Thanks to the work of many a bored/antsy baseball geek, we currently have two theoretical looks at what players will do in 2019. More are coming before the winter is finished, and we’ll have more to talk about. Some are likely more accurate than others, whether because of information availability or changes in swings and approaches and the like, but in general it’s a good hint at what to expect of players.
Carlos Carrasco is, obviously, graced with some sterling projections, because he is a sterling pitcher. Take a look:
Carlos Carrasco 2019 projections
One thing to always keep in mind is projections are generally conservative, giving more a floor to go from than a real snapshot of the future. That said, they’re pretty solidly in line with what Carrasco has actually done in the past:
Carlos Carrasco 2016-18 statistics
It makes sense of course — that’s the data projections use to get information, and he’s performed pretty much the same each year. Now, the one thing about Carrasco is that he’s typically a fun dark horse Cy Young candidate, but whether through injury or simply performance has yet to actually put that big time season together. The main reason for it? The homers. He’s allowed 21 each of the last three years. Not a dreadful number, somewhere like 36th most among pitchers in that span, but something that could definitely use some work.
A lot of his home runs make sense — he heaved a meatball of some kind, and the hitter smashed it over the wall:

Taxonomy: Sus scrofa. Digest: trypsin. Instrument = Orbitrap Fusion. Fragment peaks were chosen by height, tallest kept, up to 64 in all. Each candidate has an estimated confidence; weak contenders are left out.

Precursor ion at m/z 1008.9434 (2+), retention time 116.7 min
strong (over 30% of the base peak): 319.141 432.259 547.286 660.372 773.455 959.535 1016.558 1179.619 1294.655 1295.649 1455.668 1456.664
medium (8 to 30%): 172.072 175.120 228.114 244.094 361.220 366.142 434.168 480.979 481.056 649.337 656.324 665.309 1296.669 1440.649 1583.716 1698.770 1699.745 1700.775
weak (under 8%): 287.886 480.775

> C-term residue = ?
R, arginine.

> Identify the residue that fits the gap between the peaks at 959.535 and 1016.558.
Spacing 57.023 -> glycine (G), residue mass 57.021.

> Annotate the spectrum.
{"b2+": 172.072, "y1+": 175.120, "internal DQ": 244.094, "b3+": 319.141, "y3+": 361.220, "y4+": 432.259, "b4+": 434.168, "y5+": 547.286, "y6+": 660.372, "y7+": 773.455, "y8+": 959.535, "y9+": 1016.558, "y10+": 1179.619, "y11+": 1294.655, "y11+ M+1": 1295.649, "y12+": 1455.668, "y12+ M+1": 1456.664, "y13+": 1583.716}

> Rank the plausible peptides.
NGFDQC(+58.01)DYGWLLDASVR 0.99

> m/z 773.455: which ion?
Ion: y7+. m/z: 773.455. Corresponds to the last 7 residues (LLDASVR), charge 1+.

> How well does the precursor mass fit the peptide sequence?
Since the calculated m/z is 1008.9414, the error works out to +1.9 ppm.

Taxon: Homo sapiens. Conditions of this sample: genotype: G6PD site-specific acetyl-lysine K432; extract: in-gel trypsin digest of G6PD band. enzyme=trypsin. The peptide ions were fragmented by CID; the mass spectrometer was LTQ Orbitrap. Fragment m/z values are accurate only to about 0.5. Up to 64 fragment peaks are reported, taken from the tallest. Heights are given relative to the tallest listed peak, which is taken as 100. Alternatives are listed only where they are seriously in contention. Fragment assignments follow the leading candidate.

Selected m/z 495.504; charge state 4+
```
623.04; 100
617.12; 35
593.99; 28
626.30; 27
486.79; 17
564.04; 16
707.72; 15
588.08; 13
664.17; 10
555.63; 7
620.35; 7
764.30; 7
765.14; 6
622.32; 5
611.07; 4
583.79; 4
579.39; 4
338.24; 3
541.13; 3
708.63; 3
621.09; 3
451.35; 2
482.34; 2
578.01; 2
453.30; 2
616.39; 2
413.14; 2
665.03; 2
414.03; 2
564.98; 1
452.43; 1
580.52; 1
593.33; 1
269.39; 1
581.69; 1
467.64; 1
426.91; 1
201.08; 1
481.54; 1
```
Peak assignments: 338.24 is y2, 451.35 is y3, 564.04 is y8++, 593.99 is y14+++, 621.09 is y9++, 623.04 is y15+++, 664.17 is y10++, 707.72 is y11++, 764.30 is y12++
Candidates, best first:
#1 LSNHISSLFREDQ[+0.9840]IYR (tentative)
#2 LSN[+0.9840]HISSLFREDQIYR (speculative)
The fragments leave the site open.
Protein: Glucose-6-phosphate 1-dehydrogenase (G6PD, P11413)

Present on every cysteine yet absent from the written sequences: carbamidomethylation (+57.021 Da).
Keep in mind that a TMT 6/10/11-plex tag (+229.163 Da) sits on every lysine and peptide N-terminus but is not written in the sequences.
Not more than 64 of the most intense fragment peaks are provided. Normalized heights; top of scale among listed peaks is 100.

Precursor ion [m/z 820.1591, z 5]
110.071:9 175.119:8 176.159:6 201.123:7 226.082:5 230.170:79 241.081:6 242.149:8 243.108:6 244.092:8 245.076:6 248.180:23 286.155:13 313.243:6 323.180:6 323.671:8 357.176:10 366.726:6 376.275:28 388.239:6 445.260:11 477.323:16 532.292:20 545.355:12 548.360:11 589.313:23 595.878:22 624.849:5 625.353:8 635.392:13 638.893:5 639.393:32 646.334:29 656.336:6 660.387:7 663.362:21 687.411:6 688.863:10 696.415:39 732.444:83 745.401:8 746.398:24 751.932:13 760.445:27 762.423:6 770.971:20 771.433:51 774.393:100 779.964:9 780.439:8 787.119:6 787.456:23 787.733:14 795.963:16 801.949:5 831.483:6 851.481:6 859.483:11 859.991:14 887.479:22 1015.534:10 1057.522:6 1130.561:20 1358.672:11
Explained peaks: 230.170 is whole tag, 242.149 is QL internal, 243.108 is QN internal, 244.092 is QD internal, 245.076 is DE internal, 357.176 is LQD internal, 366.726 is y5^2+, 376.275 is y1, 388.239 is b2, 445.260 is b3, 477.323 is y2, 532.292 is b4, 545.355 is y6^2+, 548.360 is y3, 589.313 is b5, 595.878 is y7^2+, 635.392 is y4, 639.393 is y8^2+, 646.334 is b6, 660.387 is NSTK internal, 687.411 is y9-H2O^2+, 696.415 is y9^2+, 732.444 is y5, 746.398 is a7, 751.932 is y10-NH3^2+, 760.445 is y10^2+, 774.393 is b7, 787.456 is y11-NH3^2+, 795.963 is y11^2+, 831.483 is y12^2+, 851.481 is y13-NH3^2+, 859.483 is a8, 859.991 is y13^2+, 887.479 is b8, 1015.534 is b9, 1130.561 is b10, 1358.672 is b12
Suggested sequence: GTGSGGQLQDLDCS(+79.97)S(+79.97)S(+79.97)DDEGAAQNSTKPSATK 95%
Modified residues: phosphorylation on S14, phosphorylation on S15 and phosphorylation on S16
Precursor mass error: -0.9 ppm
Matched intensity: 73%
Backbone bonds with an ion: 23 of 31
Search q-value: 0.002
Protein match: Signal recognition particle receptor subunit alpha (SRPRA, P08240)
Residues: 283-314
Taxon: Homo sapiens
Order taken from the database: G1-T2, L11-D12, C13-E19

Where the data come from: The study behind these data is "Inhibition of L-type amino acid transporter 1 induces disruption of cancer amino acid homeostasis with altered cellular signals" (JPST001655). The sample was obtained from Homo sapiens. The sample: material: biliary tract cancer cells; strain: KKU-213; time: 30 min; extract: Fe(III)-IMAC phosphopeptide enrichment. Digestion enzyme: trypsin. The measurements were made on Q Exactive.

That’s every home run he allowed since 2016. Again, you can see why, for a lot of them. But what about some of the lucky ones, the well-placed balls that turned into runs by some fluke or other? How can Carrasco possibly fault any of these pitches:
Some of them are a bit less than perfect, but the couple actually out of the zone, those are good pitches to get someone to swing at. And instead Victor Martinez (lowest) and Jacoby Ellsbury (furthest left) hit it out of the park.
The point being, I think Carrasco has been a bit unlucky the last few years, and some of those were just sheer luck that the guys swung and happened to connect. Like this one by Mitch Moreland:
Like, he had to be guessing on that, right? Who plans to swing at a pitch on their hands like that, right? Or this curve to Whit Merrifield:
That’s a great pitch. It starts about at Merrifield’s hip, then swings back to the inside corner. Maybe it hung a bit, but I have a hard time believing that was a well-advised swing. The results paid off, I suppose.
Or this one to Daniel Palka. That’s right. That Daniel Palka.
It’s a classic “golf it outta here” kind of dinger, but with the hideous swing and the stature of the player, it’s just the kind of hit that makes you shrug your shoulders and wonder if anything in the world will ever make sense, or if we should all just give up.
The hitters are trying of course, and they’re all incredibly good. Just because Palka or Tim Anderson or Denard Span or Eduardo Escobar got a good swing on a tough pitch doesn’t detract from Carrasco’s skill. But If some of these became fly outs or little dribblers, that’s when that dark horse Cy Young starts to edge its way back into being. If he cuts the homers down to just 14 and performs like he did in 2018, that’s a 2.90-ish ERA. Not enough to beat Chris Sale or Kluber or someone like that at their best,but it’s a nudge in the right direction.
There’s so much more to it than that, and more to any of the above homers than just a good, lucky swing - poor sequencing by Carrasco, the winding of the ball twine, atmosphere, a big lunch - but he’s still a top 10 pitcher in the league. If he hits a hot streak there’s no telling what heights he could hit. So yeah, even on the wrong side of 30, there’s a bit of upside to see in Carlos Carrasco, Shadow Ace.